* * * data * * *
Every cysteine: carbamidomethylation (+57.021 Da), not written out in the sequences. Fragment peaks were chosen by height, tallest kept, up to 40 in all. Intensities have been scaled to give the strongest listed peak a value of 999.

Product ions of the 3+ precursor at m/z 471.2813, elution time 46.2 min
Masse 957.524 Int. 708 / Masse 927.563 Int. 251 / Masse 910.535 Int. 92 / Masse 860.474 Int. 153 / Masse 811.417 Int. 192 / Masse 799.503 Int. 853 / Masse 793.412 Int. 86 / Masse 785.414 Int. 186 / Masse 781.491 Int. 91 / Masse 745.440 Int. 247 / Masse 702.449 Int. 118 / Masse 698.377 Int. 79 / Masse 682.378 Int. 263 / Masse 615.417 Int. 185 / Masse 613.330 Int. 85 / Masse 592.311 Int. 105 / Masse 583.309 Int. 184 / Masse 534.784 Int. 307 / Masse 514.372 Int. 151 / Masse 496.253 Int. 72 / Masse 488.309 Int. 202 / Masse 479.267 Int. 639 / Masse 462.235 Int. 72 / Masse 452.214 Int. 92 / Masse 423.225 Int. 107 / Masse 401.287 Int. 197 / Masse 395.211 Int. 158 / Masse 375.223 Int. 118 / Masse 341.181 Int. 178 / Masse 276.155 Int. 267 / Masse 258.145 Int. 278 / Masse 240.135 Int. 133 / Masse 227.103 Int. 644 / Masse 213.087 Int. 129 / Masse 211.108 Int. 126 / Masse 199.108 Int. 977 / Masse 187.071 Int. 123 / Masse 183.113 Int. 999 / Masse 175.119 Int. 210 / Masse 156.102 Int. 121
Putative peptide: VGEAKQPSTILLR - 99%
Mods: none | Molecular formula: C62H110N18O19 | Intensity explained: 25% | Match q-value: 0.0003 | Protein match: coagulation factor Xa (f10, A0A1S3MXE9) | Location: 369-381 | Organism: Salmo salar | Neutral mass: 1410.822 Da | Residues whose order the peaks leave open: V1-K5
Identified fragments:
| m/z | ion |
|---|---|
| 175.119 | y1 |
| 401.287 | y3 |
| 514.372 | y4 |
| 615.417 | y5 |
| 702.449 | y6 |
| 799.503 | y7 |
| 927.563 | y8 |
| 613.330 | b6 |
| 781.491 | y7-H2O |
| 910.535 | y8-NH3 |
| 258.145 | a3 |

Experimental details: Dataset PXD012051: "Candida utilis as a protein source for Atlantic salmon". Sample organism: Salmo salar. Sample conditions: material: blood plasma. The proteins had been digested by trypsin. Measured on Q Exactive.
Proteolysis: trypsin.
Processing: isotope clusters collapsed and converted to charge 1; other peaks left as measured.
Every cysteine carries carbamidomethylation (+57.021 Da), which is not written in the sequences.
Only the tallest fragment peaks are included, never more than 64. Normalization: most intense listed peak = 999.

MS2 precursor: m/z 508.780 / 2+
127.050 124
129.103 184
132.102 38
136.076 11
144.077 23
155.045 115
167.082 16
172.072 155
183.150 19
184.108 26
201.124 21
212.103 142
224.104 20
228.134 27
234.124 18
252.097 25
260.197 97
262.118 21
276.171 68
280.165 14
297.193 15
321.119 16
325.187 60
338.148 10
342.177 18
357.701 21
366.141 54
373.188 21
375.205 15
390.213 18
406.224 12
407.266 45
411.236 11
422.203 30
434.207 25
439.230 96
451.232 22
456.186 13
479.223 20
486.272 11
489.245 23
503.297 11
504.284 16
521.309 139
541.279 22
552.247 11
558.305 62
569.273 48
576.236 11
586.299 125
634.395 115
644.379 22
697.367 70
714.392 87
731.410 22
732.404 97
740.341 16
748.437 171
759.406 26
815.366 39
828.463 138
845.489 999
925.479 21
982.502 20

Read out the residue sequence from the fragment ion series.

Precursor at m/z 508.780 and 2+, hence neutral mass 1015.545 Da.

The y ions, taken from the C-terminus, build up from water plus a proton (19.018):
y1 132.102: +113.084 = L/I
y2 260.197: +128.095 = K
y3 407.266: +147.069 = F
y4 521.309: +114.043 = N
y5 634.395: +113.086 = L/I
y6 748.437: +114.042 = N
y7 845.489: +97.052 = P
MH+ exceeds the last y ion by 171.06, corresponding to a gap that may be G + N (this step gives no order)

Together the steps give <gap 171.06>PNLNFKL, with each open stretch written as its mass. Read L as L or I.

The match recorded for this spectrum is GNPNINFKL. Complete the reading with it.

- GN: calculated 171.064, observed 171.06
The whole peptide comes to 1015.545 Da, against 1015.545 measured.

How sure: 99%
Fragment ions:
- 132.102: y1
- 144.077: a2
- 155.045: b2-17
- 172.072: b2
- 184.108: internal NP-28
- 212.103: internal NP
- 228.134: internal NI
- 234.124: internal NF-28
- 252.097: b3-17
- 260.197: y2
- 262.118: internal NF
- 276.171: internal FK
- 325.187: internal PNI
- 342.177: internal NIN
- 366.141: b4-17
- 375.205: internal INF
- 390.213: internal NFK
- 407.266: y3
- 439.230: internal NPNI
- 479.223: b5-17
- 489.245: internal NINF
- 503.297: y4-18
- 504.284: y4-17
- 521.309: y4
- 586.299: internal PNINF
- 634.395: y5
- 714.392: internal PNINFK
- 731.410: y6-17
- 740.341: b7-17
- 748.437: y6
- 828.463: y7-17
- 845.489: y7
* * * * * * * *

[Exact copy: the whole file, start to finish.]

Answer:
Every cysteine: carbamidomethylation (+57.021 Da), not written out in the sequences. Fragment peaks were chosen by height, tallest kept, up to 40 in all. Intensities have been scaled to give the strongest listed peak a value of 999.

Product ions of the 3+ precursor at m/z 471.2813, elution time 46.2 min
Masse 957.524 Int. 708 / Masse 927.563 Int. 251 / Masse 910.535 Int. 92 / Masse 860.474 Int. 153 / Masse 811.417 Int. 192 / Masse 799.503 Int. 853 / Masse 793.412 Int. 86 / Masse 785.414 Int. 186 / Masse 781.491 Int. 91 / Masse 745.440 Int. 247 / Masse 702.449 Int. 118 / Masse 698.377 Int. 79 / Masse 682.378 Int. 263 / Masse 615.417 Int. 185 / Masse 613.330 Int. 85 / Masse 592.311 Int. 105 / Masse 583.309 Int. 184 / Masse 534.784 Int. 307 / Masse 514.372 Int. 151 / Masse 496.253 Int. 72 / Masse 488.309 Int. 202 / Masse 479.267 Int. 639 / Masse 462.235 Int. 72 / Masse 452.214 Int. 92 / Masse 423.225 Int. 107 / Masse 401.287 Int. 197 / Masse 395.211 Int. 158 / Masse 375.223 Int. 118 / Masse 341.181 Int. 178 / Masse 276.155 Int. 267 / Masse 258.145 Int. 278 / Masse 240.135 Int. 133 / Masse 227.103 Int. 644 / Masse 213.087 Int. 129 / Masse 211.108 Int. 126 / Masse 199.108 Int. 977 / Masse 187.071 Int. 123 / Masse 183.113 Int. 999 / Masse 175.119 Int. 210 / Masse 156.102 Int. 121
Putative peptide: VGEAKQPSTILLR - 99%
Mods: none | Molecular formula: C62H110N18O19 | Intensity explained: 25% | Match q-value: 0.0003 | Protein match: coagulation factor Xa (f10, A0A1S3MXE9) | Location: 369-381 | Organism: Salmo salar | Neutral mass: 1410.822 Da | Residues whose order the peaks leave open: V1-K5
Identified fragments:
| m/z | ion |
|---|---|
| 175.119 | y1 |
| 401.287 | y3 |
| 514.372 | y4 |
| 615.417 | y5 |
| 702.449 | y6 |
| 799.503 | y7 |
| 927.563 | y8 |
| 613.330 | b6 |
| 781.491 | y7-H2O |
| 910.535 | y8-NH3 |
| 258.145 | a3 |

Experimental details: Dataset PXD012051: "Candida utilis as a protein source for Atlantic salmon". Sample organism: Salmo salar. Sample conditions: material: blood plasma. The proteins had been digested by trypsin. Measured on Q Exactive.
Proteolysis: trypsin.
Processing: isotope clusters collapsed and converted to charge 1; other peaks left as measured.
Every cysteine carries carbamidomethylation (+57.021 Da), which is not written in the sequences.
Only the tallest fragment peaks are included, never more than 64. Normalization: most intense listed peak = 999.

MS2 precursor: m/z 508.780 / 2+
127.050 124
129.103 184
132.102 38
136.076 11
144.077 23
155.045 115
167.082 16
172.072 155
183.150 19
184.108 26
201.124 21
212.103 142
224.104 20
228.134 27
234.124 18
252.097 25
260.197 97
262.118 21
276.171 68
280.165 14
297.193 15
321.119 16
325.187 60
338.148 10
342.177 18
357.701 21
366.141 54
373.188 21
375.205 15
390.213 18
406.224 12
407.266 45
411.236 11
422.203 30
434.207 25
439.230 96
451.232 22
456.186 13
479.223 20
486.272 11
489.245 23
503.297 11
504.284 16
521.309 139
541.279 22
552.247 11
558.305 62
569.273 48
576.236 11
586.299 125
634.395 115
644.379 22
697.367 70
714.392 87
731.410 22
732.404 97
740.341 16
748.437 171
759.406 26
815.366 39
828.463 138
845.489 999
925.479 21
982.502 20

Read out the residue sequence from the fragment ion series.

Precursor at m/z 508.780 and 2+, hence neutral mass 1015.545 Da.

The y ions, taken from the C-terminus, build up from water plus a proton (19.018):
y1 132.102: +113.084 = L/I
y2 260.197: +128.095 = K
y3 407.266: +147.069 = F
y4 521.309: +114.043 = N
y5 634.395: +113.086 = L/I
y6 748.437: +114.042 = N
y7 845.489: +97.052 = P
MH+ exceeds the last y ion by 171.06, corresponding to a gap that may be G + N (this step gives no order)

Together the steps give <gap 171.06>PNLNFKL, with each open stretch written as its mass. Read L as L or I.

The match recorded for this spectrum is GNPNINFKL. Complete the reading with it.

- GN: calculated 171.064, observed 171.06
The whole peptide comes to 1015.545 Da, against 1015.545 measured.

How sure: 99%
Fragment ions:
- 132.102: y1
- 144.077: a2
- 155.045: b2-17
- 172.072: b2
- 184.108: internal NP-28
- 212.103: internal NP
- 228.134: internal NI
- 234.124: internal NF-28
- 252.097: b3-17
- 260.197: y2
- 262.118: internal NF
- 276.171: internal FK
- 325.187: internal PNI
- 342.177: internal NIN
- 366.141: b4-17
- 375.205: internal INF
- 390.213: internal NFK
- 407.266: y3
- 439.230: internal NPNI
- 479.223: b5-17
- 489.245: internal NINF
- 503.297: y4-18
- 504.284: y4-17
- 521.309: y4
- 586.299: internal PNINF
- 634.395: y5
- 714.392: internal PNINFK
- 731.410: y6-17
- 740.341: b7-17
- 748.437: y6
- 828.463: y7-17
- 845.489: y7